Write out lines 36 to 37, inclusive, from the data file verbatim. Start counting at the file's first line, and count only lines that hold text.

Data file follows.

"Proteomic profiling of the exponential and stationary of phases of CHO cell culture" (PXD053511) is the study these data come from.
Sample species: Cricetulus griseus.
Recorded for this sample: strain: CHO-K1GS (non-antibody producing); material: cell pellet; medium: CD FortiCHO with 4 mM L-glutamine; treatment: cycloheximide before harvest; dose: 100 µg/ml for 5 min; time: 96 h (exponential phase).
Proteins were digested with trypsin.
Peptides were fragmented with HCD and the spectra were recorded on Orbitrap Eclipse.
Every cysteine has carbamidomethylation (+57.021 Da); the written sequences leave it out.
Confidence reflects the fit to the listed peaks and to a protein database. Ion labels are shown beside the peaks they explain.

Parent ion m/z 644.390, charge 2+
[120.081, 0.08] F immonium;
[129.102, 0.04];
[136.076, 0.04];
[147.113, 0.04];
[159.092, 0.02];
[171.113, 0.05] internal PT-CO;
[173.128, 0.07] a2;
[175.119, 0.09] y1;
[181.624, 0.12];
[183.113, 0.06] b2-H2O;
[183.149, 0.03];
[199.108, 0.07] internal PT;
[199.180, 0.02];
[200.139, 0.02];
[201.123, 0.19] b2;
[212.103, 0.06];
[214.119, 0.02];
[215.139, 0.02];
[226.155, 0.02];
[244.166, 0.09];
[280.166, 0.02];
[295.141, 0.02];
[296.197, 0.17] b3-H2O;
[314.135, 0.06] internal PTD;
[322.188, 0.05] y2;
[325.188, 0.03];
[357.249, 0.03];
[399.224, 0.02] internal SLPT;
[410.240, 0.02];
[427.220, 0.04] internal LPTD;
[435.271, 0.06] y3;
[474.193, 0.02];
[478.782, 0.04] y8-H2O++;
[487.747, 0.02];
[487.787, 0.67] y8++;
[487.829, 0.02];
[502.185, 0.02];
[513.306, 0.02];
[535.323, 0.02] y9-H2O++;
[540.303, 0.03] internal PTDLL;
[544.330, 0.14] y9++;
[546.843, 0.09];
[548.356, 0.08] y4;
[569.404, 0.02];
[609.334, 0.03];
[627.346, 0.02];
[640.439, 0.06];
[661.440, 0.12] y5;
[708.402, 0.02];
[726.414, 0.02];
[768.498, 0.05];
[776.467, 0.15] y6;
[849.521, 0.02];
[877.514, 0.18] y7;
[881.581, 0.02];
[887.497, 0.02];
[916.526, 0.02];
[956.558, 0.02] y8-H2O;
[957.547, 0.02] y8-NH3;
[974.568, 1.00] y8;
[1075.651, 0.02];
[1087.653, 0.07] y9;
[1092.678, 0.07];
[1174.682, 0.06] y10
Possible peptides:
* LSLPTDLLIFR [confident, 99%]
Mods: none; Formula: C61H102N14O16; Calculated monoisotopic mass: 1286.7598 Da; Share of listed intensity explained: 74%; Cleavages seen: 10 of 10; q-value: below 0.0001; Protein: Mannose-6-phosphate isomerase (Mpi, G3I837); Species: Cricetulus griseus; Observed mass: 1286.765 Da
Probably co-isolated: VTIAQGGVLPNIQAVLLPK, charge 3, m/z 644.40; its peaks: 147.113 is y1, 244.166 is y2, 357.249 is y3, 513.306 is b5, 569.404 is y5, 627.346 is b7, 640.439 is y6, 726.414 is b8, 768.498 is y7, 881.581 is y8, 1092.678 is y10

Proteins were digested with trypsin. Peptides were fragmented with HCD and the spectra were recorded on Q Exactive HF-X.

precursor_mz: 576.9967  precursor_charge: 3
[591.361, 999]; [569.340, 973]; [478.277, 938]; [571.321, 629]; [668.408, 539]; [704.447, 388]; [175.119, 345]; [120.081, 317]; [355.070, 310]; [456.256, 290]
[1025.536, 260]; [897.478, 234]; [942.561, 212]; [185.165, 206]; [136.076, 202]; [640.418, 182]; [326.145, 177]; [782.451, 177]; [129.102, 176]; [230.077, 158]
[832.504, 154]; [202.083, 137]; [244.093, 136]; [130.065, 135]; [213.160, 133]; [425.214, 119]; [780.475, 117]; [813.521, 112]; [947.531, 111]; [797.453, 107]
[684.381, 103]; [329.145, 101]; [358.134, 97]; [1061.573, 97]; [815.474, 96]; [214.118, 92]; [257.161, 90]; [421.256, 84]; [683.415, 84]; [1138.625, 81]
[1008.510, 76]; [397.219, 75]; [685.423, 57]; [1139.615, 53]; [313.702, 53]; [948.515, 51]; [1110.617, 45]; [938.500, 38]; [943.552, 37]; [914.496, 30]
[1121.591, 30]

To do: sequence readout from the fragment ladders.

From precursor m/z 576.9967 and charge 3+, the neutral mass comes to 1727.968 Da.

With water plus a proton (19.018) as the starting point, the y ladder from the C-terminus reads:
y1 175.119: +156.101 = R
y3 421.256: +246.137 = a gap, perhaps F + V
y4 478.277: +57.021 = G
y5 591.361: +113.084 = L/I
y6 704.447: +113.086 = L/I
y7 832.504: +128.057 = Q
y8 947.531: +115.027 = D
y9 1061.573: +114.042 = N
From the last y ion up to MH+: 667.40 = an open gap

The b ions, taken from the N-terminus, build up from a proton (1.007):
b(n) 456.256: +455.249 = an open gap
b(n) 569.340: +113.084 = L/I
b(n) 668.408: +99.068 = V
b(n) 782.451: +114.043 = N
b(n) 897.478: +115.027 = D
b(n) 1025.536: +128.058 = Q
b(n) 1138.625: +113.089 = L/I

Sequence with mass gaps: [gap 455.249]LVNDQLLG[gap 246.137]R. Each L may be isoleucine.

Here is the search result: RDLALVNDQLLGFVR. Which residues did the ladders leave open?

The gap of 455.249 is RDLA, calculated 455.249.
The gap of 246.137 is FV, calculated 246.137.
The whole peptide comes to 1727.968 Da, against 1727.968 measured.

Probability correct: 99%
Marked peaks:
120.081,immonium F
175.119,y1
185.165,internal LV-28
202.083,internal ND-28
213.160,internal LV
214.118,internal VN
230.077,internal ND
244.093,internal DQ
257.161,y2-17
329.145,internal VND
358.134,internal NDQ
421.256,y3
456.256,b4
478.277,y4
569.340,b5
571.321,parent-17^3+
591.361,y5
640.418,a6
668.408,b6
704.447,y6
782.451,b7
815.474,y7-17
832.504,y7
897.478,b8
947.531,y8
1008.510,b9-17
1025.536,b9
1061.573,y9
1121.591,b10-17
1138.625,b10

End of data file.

[399.224, 0.02] internal SLPT;
[410.240, 0.02];